August 3, 2012

Cape Point reopens to off-road vehicles

By IRENE NOLAN


The east side of Cape Point in Cape Hatteras National Seashore reopened to off-road vehicle (ORV) access today. 

According to the newly adopted Off-Road Vehicle Management Plan, the designated ORV route from 0.4 mile north of Ramp 43 to Ramp 44 and south to Cape Point is currently open to ORV traffic from 7 a.m. until 9 p.m. daily.  The night-time beach driving restrictions are still in effect on all seashore beaches from 9 p.m. until 7 a.m.

ORV access is allowed along the ocean on the route to Cape Point, but the pre-nesting areas on upper beaches are still closed.

ORV access is allowed only for about two-tenths of a mile around the Point on the west side. The rest of the ORV route on the west side is closed for nesting colonial waterbirds, including about a dozen black skimmers, said Park Service biologist Britta Muiznieks.

Eleven piping plover chicks fledged at Cape Point this year.

Last week, Muiznieks said that there was one remaining chick in the area, but today she said that chick was presumed lost after the Park Service looked high and low for several days late this week and could not locate it.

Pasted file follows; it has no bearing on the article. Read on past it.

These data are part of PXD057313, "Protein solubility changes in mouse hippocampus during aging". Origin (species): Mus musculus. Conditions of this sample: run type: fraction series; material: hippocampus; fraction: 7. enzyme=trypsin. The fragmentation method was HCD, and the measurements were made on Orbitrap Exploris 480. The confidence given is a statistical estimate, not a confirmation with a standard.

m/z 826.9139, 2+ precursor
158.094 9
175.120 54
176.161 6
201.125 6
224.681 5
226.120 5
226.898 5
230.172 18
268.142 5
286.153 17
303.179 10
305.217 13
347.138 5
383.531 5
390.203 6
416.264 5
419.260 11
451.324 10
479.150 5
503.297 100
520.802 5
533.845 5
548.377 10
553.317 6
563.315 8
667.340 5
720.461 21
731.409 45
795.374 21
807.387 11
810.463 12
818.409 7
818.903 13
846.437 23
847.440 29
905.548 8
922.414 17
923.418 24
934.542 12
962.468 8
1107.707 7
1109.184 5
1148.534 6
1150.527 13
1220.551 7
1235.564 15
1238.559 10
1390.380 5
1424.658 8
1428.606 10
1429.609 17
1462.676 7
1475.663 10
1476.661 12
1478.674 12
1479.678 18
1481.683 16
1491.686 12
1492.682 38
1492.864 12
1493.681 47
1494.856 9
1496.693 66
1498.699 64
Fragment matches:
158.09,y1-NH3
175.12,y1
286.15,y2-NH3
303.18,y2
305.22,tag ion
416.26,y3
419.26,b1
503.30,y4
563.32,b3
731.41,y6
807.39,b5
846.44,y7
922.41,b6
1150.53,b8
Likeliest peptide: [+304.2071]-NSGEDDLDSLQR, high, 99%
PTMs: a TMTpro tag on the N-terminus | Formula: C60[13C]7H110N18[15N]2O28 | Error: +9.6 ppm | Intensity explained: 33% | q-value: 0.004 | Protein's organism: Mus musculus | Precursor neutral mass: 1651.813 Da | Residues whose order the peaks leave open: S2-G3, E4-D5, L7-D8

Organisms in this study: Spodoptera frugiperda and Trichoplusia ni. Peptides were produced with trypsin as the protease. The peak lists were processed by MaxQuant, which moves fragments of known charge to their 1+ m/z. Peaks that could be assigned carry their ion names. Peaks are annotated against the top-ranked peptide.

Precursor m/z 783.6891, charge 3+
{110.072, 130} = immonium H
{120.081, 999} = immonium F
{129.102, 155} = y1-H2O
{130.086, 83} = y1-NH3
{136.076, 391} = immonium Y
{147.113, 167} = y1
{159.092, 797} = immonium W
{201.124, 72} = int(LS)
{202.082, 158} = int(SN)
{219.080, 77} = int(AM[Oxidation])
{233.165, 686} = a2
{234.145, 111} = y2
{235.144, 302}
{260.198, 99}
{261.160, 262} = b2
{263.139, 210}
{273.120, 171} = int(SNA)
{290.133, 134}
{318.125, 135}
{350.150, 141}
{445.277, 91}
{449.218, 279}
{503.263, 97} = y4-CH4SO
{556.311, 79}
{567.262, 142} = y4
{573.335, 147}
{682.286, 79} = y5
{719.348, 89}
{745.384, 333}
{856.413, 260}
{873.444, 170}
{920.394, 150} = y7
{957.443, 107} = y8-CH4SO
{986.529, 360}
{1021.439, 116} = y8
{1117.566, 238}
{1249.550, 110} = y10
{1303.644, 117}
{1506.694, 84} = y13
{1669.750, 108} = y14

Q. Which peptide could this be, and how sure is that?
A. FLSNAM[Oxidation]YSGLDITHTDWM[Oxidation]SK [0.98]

Cape Point closed to ORVs this year on April 9, so it has been closed for almost four months

Last year, Cape Point closed on March 18 and reopened on July 18, exactly four months.

The Park Service reminds drivers and pedestrians that a number of resource protection areas remain in place for sea turtle nests on seashore beaches.  To date, a record number of 204 turtle nests have been laid and nesting activity continues.  Both bird and sea turtle protection areas are posted and signed with symbolic fencing and are closed to vehicle and pedestrian access.  Pets must be leashed at all times. 

For up-to-date information on currently open or closed areas, check the Cape Hatteras National Seashore’s Google Earth maps at:  http://www.nps.gov/caha/planyourvisit/googleearthmap.htm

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